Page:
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Old October 28th, 2008, 06:56 PM   #10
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Notice the North Concourse U/C in the centre above the terminal building :



Some other construction :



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Old October 31st, 2008, 02:22 PM   #11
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I can't find any more information on the North Satellite Concourse online... I'm really interested in understanding how it works with the main terminal. Will you have to take a bus to reach this building? Or will there be an underground walkway? The People Mover System runs East/West under the main terminal building...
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Old November 1st, 2008, 09:04 PM   #12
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AsiaWorld Expo by bextra from skyscrapers.cn



... with Marriott hotel UC



... with North Concourse UC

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Old November 1st, 2008, 09:28 PM   #13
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Terminal 2 Opens in 2007
1 June, 2007
HKIA celebrated the Grand Opening of Terminal 2 and the 10th Anniversary of the Hong Kong Special Administrative Region (HKSAR). The Hon Donald Tsang, Chief Executive of the HKSAR, was among the officiating guests.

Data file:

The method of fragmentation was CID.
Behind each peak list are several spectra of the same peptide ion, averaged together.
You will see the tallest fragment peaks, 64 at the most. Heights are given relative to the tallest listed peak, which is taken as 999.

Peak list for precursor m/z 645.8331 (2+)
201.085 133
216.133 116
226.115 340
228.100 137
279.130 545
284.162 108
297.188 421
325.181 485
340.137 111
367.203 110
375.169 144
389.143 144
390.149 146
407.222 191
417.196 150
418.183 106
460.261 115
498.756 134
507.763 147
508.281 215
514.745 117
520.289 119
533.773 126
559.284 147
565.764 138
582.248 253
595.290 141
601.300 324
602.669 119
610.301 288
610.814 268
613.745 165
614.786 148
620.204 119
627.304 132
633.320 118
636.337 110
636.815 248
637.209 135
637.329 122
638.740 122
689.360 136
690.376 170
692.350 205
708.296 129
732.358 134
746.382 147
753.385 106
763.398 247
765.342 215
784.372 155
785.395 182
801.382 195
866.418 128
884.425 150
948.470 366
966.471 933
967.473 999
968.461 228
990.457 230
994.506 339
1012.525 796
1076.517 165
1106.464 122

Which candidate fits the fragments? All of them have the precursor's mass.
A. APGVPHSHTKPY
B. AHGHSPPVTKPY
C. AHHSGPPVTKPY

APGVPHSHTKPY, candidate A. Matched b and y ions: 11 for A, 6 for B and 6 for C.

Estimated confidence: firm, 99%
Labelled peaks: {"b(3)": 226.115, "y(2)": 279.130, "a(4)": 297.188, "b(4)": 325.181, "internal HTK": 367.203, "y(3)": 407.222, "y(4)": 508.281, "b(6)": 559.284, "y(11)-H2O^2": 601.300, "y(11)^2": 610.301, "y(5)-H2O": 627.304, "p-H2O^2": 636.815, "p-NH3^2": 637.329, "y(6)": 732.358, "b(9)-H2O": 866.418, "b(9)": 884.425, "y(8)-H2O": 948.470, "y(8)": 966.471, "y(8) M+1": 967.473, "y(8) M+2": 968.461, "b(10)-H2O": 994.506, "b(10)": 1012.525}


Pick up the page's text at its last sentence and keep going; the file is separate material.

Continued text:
By bextra from skyscrapers.cn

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Old November 25th, 2008, 05:48 PM   #14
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Airport set to expand despite economic crisis
24 November 2008
South China Morning Post

The government is determined to press ahead with expansion of the airport - including a third terminal and third runway - in the next five years, despite a continuous decline in air traffic since the start of the financial meltdown.

He also said that the third terminal and runway were among projects to be finalised in the next five to six years, under the plans.

Passenger numbers and cargo volume at the airport have been declining since August.

Cargo fell 7.5 per cent year on year in September and 9.2 per cent last month, while passenger numbers shrank 4.7 per cent and 1.4 per cent.

International cargo terminal operator Hong Kong Air Cargo Terminals also announced this month that it handled only 222,166 tonnes of cargo in October, a year-on-year drop of 9.8 per cent.

The Airport Authority blamed the global financial crisis for the reduction in visitors, imports, exports and transshipments.

But the source said the temporary decline would not stop the government from expanding the airport to maintain its regional advantage.

Apart from the much-discussed third runway, key plans under study include building a third terminal and further developing the middle field area of the airport.

The building of new cargo handling and airline catering facilities was also being considered, the source said.

The existing master plan, to 2020, proposes increasing the number of aircraft gates by building an elongated "X" shaped midfield concourse that would provide 49 so-called frontal-parking stands - those connected by air bridge to the concourse - and 10 remote or unconnected stands.